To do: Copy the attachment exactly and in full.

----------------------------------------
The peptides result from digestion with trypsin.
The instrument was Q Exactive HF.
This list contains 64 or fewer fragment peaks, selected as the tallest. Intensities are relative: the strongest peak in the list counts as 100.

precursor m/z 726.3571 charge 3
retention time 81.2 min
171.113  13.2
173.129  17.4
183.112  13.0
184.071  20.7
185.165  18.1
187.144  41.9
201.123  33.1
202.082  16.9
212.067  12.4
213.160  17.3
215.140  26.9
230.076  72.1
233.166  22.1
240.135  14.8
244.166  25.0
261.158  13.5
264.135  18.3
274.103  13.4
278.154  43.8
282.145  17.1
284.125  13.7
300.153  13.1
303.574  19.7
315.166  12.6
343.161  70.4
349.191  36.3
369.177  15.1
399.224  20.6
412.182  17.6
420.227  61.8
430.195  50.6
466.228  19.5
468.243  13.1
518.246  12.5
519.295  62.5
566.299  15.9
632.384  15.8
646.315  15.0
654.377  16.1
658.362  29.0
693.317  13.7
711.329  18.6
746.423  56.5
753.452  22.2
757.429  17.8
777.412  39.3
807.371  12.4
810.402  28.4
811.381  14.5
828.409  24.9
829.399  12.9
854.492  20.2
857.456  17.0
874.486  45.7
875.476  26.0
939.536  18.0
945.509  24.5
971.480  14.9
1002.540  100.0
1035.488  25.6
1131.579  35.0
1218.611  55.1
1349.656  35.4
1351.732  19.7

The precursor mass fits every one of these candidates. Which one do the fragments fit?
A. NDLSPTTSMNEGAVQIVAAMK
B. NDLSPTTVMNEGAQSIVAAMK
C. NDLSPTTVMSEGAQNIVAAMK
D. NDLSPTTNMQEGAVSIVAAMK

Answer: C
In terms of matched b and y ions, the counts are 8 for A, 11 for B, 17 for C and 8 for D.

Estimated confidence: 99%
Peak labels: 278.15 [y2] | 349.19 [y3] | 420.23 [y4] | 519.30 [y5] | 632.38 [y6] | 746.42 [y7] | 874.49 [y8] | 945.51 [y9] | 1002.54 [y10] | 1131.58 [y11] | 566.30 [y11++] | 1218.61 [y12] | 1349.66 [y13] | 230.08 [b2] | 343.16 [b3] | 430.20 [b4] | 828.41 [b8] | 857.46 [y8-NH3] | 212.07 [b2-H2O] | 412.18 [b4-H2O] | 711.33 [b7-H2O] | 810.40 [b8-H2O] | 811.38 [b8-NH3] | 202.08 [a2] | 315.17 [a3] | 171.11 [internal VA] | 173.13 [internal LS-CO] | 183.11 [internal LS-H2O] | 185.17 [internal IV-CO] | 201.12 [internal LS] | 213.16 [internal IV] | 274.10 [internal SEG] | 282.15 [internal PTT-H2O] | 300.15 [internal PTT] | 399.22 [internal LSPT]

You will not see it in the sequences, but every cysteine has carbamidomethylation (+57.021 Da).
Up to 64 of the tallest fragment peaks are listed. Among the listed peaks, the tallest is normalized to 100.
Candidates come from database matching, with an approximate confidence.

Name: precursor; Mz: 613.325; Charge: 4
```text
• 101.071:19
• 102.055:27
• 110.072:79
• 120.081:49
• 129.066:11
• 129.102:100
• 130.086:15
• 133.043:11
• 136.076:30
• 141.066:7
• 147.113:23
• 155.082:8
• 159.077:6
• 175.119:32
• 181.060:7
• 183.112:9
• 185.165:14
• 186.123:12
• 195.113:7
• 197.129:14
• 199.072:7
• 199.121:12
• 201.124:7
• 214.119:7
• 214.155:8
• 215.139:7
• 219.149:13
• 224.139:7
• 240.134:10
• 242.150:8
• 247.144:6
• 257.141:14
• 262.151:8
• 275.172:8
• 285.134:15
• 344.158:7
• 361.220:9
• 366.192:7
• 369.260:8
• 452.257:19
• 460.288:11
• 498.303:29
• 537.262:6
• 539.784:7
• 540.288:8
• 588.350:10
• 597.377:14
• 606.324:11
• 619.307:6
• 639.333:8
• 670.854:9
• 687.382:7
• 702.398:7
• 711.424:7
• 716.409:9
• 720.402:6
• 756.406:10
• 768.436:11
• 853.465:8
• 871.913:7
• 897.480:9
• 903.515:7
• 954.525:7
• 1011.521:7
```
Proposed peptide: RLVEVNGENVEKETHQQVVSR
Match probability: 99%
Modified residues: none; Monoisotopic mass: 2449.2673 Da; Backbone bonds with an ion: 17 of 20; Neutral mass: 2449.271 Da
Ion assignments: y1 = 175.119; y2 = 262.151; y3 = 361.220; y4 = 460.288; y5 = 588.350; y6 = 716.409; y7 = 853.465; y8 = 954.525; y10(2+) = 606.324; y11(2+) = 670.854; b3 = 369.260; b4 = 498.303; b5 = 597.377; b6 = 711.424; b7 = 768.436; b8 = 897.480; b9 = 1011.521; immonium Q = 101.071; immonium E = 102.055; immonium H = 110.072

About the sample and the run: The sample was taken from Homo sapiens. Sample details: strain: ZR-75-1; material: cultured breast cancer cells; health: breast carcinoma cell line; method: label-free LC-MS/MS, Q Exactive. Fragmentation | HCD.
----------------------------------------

The peptides result from digestion with trypsin.
The instrument was Q Exactive HF.
This list contains 64 or fewer fragment peaks, selected as the tallest. Intensities are relative: the strongest peak in the list counts as 100.

precursor m/z 726.3571 charge 3
retention time 81.2 min
171.113  13.2
173.129  17.4
183.112  13.0
184.071  20.7
185.165  18.1
187.144  41.9
201.123  33.1
202.082  16.9
212.067  12.4
213.160  17.3
215.140  26.9
230.076  72.1
233.166  22.1
240.135  14.8
244.166  25.0
261.158  13.5
264.135  18.3
274.103  13.4
278.154  43.8
282.145  17.1
284.125  13.7
300.153  13.1
303.574  19.7
315.166  12.6
343.161  70.4
349.191  36.3
369.177  15.1
399.224  20.6
412.182  17.6
420.227  61.8
430.195  50.6
466.228  19.5
468.243  13.1
518.246  12.5
519.295  62.5
566.299  15.9
632.384  15.8
646.315  15.0
654.377  16.1
658.362  29.0
693.317  13.7
711.329  18.6
746.423  56.5
753.452  22.2
757.429  17.8
777.412  39.3
807.371  12.4
810.402  28.4
811.381  14.5
828.409  24.9
829.399  12.9
854.492  20.2
857.456  17.0
874.486  45.7
875.476  26.0
939.536  18.0
945.509  24.5
971.480  14.9
1002.540  100.0
1035.488  25.6
1131.579  35.0
1218.611  55.1
1349.656  35.4
1351.732  19.7

The precursor mass fits every one of these candidates. Which one do the fragments fit?
A. NDLSPTTSMNEGAVQIVAAMK
B. NDLSPTTVMNEGAQSIVAAMK
C. NDLSPTTVMSEGAQNIVAAMK
D. NDLSPTTNMQEGAVSIVAAMK

Answer: C
In terms of matched b and y ions, the counts are 8 for A, 11 for B, 17 for C and 8 for D.

Estimated confidence: 99%
Peak labels: 278.15 [y2] | 349.19 [y3] | 420.23 [y4] | 519.30 [y5] | 632.38 [y6] | 746.42 [y7] | 874.49 [y8] | 945.51 [y9] | 1002.54 [y10] | 1131.58 [y11] | 566.30 [y11++] | 1218.61 [y12] | 1349.66 [y13] | 230.08 [b2] | 343.16 [b3] | 430.20 [b4] | 828.41 [b8] | 857.46 [y8-NH3] | 212.07 [b2-H2O] | 412.18 [b4-H2O] | 711.33 [b7-H2O] | 810.40 [b8-H2O] | 811.38 [b8-NH3] | 202.08 [a2] | 315.17 [a3] | 171.11 [internal VA] | 173.13 [internal LS-CO] | 183.11 [internal LS-H2O] | 185.17 [internal IV-CO] | 201.12 [internal LS] | 213.16 [internal IV] | 274.10 [internal SEG] | 282.15 [internal PTT-H2O] | 300.15 [internal PTT] | 399.22 [internal LSPT]

You will not see it in the sequences, but every cysteine has carbamidomethylation (+57.021 Da).
Up to 64 of the tallest fragment peaks are listed. Among the listed peaks, the tallest is normalized to 100.
Candidates come from database matching, with an approximate confidence.

Name: precursor; Mz: 613.325; Charge: 4
```text
• 101.071:19
• 102.055:27
• 110.072:79
• 120.081:49
• 129.066:11
• 129.102:100
• 130.086:15
• 133.043:11
• 136.076:30
• 141.066:7
• 147.113:23
• 155.082:8
• 159.077:6
• 175.119:32
• 181.060:7
• 183.112:9
• 185.165:14
• 186.123:12
• 195.113:7
• 197.129:14
• 199.072:7
• 199.121:12
• 201.124:7
• 214.119:7
• 214.155:8
• 215.139:7
• 219.149:13
• 224.139:7
• 240.134:10
• 242.150:8
• 247.144:6
• 257.141:14
• 262.151:8
• 275.172:8
• 285.134:15
• 344.158:7
• 361.220:9
• 366.192:7
• 369.260:8
• 452.257:19
• 460.288:11
• 498.303:29
• 537.262:6
• 539.784:7
• 540.288:8
• 588.350:10
• 597.377:14
• 606.324:11
• 619.307:6
• 639.333:8
• 670.854:9
• 687.382:7
• 702.398:7
• 711.424:7
• 716.409:9
• 720.402:6
• 756.406:10
• 768.436:11
• 853.465:8
• 871.913:7
• 897.480:9
• 903.515:7
• 954.525:7
• 1011.521:7
```
Proposed peptide: RLVEVNGENVEKETHQQVVSR
Match probability: 99%
Modified residues: none; Monoisotopic mass: 2449.2673 Da; Backbone bonds with an ion: 17 of 20; Neutral mass: 2449.271 Da
Ion assignments: y1 = 175.119; y2 = 262.151; y3 = 361.220; y4 = 460.288; y5 = 588.350; y6 = 716.409; y7 = 853.465; y8 = 954.525; y10(2+) = 606.324; y11(2+) = 670.854; b3 = 369.260; b4 = 498.303; b5 = 597.377; b6 = 711.424; b7 = 768.436; b8 = 897.480; b9 = 1011.521; immonium Q = 101.071; immonium E = 102.055; immonium H = 110.072

About the sample and the run: The sample was taken from Homo sapiens. Sample details: strain: ZR-75-1; material: cultured breast cancer cells; health: breast carcinoma cell line; method: label-free LC-MS/MS, Q Exactive. Fragmentation | HCD.